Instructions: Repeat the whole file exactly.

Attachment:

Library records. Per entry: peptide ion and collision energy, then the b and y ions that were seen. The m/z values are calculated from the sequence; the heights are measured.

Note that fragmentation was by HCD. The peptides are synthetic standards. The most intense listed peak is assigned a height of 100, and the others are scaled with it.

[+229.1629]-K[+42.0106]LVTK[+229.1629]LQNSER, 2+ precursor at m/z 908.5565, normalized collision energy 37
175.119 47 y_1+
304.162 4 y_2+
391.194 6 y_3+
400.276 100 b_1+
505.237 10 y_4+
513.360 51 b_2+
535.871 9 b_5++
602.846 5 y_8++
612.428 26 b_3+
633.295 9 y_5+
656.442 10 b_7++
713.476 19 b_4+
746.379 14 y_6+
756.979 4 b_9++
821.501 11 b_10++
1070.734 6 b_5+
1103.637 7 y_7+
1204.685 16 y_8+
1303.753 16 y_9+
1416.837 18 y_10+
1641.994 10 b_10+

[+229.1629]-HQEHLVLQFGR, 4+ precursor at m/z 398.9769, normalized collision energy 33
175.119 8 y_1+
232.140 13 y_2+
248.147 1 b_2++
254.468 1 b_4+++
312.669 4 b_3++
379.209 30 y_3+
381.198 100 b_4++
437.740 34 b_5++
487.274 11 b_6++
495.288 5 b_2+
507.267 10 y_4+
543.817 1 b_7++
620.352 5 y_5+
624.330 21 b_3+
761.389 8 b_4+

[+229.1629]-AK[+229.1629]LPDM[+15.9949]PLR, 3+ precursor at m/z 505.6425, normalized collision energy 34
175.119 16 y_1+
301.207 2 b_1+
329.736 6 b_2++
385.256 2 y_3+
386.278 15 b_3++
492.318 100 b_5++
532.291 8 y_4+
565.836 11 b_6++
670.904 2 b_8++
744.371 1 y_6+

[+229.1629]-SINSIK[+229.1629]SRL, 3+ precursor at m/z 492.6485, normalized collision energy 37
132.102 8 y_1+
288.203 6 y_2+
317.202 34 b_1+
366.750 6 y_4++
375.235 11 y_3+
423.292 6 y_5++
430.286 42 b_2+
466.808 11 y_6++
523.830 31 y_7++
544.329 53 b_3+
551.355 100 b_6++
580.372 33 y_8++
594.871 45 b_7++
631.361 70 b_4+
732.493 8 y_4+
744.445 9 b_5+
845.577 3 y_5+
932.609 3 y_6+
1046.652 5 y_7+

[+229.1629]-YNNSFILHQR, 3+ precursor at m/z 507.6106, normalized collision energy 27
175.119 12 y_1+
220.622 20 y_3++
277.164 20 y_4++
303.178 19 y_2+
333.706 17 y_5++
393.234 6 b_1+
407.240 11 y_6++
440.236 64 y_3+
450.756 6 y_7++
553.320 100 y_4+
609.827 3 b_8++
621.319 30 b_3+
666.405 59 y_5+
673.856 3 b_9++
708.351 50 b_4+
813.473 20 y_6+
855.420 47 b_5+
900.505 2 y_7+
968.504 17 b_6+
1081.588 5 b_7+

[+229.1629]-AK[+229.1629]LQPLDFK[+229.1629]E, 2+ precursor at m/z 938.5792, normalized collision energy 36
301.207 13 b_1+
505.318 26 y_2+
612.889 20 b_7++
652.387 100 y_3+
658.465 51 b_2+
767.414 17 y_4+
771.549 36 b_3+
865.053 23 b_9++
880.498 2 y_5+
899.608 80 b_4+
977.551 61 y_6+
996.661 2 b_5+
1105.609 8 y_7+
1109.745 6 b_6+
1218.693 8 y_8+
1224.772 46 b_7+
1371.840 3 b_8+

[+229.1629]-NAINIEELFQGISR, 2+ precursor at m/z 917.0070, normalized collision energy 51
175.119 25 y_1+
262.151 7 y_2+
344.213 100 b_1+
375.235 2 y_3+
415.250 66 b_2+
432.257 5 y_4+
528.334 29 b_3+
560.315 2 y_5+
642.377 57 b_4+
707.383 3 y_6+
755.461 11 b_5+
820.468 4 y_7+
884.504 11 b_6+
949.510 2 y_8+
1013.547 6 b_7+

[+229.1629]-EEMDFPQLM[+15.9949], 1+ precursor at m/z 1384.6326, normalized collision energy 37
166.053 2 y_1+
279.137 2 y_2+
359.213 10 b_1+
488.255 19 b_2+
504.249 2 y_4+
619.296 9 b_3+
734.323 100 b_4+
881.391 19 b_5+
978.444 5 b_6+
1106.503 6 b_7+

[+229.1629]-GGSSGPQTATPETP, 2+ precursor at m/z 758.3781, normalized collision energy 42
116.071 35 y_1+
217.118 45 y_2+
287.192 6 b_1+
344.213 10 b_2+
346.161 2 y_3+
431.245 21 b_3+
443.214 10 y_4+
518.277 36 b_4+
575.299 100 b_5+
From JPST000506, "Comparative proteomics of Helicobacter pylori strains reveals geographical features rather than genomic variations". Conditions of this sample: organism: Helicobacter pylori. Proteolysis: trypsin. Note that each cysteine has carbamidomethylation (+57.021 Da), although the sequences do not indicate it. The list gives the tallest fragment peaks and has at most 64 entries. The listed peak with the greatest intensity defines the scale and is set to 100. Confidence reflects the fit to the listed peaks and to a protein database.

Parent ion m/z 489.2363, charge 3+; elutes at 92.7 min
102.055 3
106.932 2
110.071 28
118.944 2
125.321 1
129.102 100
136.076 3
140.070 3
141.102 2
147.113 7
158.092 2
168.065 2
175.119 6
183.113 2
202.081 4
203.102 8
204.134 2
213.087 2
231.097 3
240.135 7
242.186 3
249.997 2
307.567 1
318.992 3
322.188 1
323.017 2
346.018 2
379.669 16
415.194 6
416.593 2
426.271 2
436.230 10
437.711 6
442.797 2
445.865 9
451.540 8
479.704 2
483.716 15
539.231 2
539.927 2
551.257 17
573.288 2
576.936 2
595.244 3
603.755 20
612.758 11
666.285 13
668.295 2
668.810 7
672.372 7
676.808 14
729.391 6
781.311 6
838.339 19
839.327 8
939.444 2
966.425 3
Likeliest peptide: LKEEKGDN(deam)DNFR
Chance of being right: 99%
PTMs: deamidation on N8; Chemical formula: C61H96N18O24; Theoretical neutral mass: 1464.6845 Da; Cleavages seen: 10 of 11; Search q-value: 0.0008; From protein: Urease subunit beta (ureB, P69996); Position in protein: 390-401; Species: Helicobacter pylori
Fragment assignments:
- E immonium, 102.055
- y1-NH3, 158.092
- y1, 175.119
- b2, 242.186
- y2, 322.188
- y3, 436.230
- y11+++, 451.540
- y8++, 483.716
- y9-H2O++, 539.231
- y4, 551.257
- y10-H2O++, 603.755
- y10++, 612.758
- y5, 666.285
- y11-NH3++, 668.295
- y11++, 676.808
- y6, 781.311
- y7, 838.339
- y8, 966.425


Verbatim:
Library records. Per entry: peptide ion and collision energy, then the b and y ions that were seen. The m/z values are calculated from the sequence; the heights are measured.

Note that fragmentation was by HCD. The peptides are synthetic standards. The most intense listed peak is assigned a height of 100, and the others are scaled with it.

[+229.1629]-K[+42.0106]LVTK[+229.1629]LQNSER, 2+ precursor at m/z 908.5565, normalized collision energy 37
175.119 47 y_1+
304.162 4 y_2+
391.194 6 y_3+
400.276 100 b_1+
505.237 10 y_4+
513.360 51 b_2+
535.871 9 b_5++
602.846 5 y_8++
612.428 26 b_3+
633.295 9 y_5+
656.442 10 b_7++
713.476 19 b_4+
746.379 14 y_6+
756.979 4 b_9++
821.501 11 b_10++
1070.734 6 b_5+
1103.637 7 y_7+
1204.685 16 y_8+
1303.753 16 y_9+
1416.837 18 y_10+
1641.994 10 b_10+

[+229.1629]-HQEHLVLQFGR, 4+ precursor at m/z 398.9769, normalized collision energy 33
175.119 8 y_1+
232.140 13 y_2+
248.147 1 b_2++
254.468 1 b_4+++
312.669 4 b_3++
379.209 30 y_3+
381.198 100 b_4++
437.740 34 b_5++
487.274 11 b_6++
495.288 5 b_2+
507.267 10 y_4+
543.817 1 b_7++
620.352 5 y_5+
624.330 21 b_3+
761.389 8 b_4+

[+229.1629]-AK[+229.1629]LPDM[+15.9949]PLR, 3+ precursor at m/z 505.6425, normalized collision energy 34
175.119 16 y_1+
301.207 2 b_1+
329.736 6 b_2++
385.256 2 y_3+
386.278 15 b_3++
492.318 100 b_5++
532.291 8 y_4+
565.836 11 b_6++
670.904 2 b_8++
744.371 1 y_6+

[+229.1629]-SINSIK[+229.1629]SRL, 3+ precursor at m/z 492.6485, normalized collision energy 37
132.102 8 y_1+
288.203 6 y_2+
317.202 34 b_1+
366.750 6 y_4++
375.235 11 y_3+
423.292 6 y_5++
430.286 42 b_2+
466.808 11 y_6++
523.830 31 y_7++
544.329 53 b_3+
551.355 100 b_6++
580.372 33 y_8++
594.871 45 b_7++
631.361 70 b_4+
732.493 8 y_4+
744.445 9 b_5+
845.577 3 y_5+
932.609 3 y_6+
1046.652 5 y_7+

[+229.1629]-YNNSFILHQR, 3+ precursor at m/z 507.6106, normalized collision energy 27
175.119 12 y_1+
220.622 20 y_3++
277.164 20 y_4++
303.178 19 y_2+
333.706 17 y_5++
393.234 6 b_1+
407.240 11 y_6++
440.236 64 y_3+
450.756 6 y_7++
553.320 100 y_4+
609.827 3 b_8++
621.319 30 b_3+
666.405 59 y_5+
673.856 3 b_9++
708.351 50 b_4+
813.473 20 y_6+
855.420 47 b_5+
900.505 2 y_7+
968.504 17 b_6+
1081.588 5 b_7+

[+229.1629]-AK[+229.1629]LQPLDFK[+229.1629]E, 2+ precursor at m/z 938.5792, normalized collision energy 36
301.207 13 b_1+
505.318 26 y_2+
612.889 20 b_7++
652.387 100 y_3+
658.465 51 b_2+
767.414 17 y_4+
771.549 36 b_3+
865.053 23 b_9++
880.498 2 y_5+
899.608 80 b_4+
977.551 61 y_6+
996.661 2 b_5+
1105.609 8 y_7+
1109.745 6 b_6+
1218.693 8 y_8+
1224.772 46 b_7+
1371.840 3 b_8+

[+229.1629]-NAINIEELFQGISR, 2+ precursor at m/z 917.0070, normalized collision energy 51
175.119 25 y_1+
262.151 7 y_2+
344.213 100 b_1+
375.235 2 y_3+
415.250 66 b_2+
432.257 5 y_4+
528.334 29 b_3+
560.315 2 y_5+
642.377 57 b_4+
707.383 3 y_6+
755.461 11 b_5+
820.468 4 y_7+
884.504 11 b_6+
949.510 2 y_8+
1013.547 6 b_7+

[+229.1629]-EEMDFPQLM[+15.9949], 1+ precursor at m/z 1384.6326, normalized collision energy 37
166.053 2 y_1+
279.137 2 y_2+
359.213 10 b_1+
488.255 19 b_2+
504.249 2 y_4+
619.296 9 b_3+
734.323 100 b_4+
881.391 19 b_5+
978.444 5 b_6+
1106.503 6 b_7+

[+229.1629]-GGSSGPQTATPETP, 2+ precursor at m/z 758.3781, normalized collision energy 42
116.071 35 y_1+
217.118 45 y_2+
287.192 6 b_1+
344.213 10 b_2+
346.161 2 y_3+
431.245 21 b_3+
443.214 10 y_4+
518.277 36 b_4+
575.299 100 b_5+
From JPST000506, "Comparative proteomics of Helicobacter pylori strains reveals geographical features rather than genomic variations". Conditions of this sample: organism: Helicobacter pylori. Proteolysis: trypsin. Note that each cysteine has carbamidomethylation (+57.021 Da), although the sequences do not indicate it. The list gives the tallest fragment peaks and has at most 64 entries. The listed peak with the greatest intensity defines the scale and is set to 100. Confidence reflects the fit to the listed peaks and to a protein database.

Parent ion m/z 489.2363, charge 3+; elutes at 92.7 min
102.055 3
106.932 2
110.071 28
118.944 2
125.321 1
129.102 100
136.076 3
140.070 3
141.102 2
147.113 7
158.092 2
168.065 2
175.119 6
183.113 2
202.081 4
203.102 8
204.134 2
213.087 2
231.097 3
240.135 7
242.186 3
249.997 2
307.567 1
318.992 3
322.188 1
323.017 2
346.018 2
379.669 16
415.194 6
416.593 2
426.271 2
436.230 10
437.711 6
442.797 2
445.865 9
451.540 8
479.704 2
483.716 15
539.231 2
539.927 2
551.257 17
573.288 2
576.936 2
595.244 3
603.755 20
612.758 11
666.285 13
668.295 2
668.810 7
672.372 7
676.808 14
729.391 6
781.311 6
838.339 19
839.327 8
939.444 2
966.425 3
Likeliest peptide: LKEEKGDN(deam)DNFR
Chance of being right: 99%
PTMs: deamidation on N8; Chemical formula: C61H96N18O24; Theoretical neutral mass: 1464.6845 Da; Cleavages seen: 10 of 11; Search q-value: 0.0008; From protein: Urease subunit beta (ureB, P69996); Position in protein: 390-401; Species: Helicobacter pylori
Fragment assignments:
- E immonium, 102.055
- y1-NH3, 158.092
- y1, 175.119
- b2, 242.186
- y2, 322.188
- y3, 436.230
- y11+++, 451.540
- y8++, 483.716
- y9-H2O++, 539.231
- y4, 551.257
- y10-H2O++, 603.755
- y10++, 612.758
- y5, 666.285
- y11-NH3++, 668.295
- y11++, 676.808
- y6, 781.311
- y7, 838.339
- y8, 966.425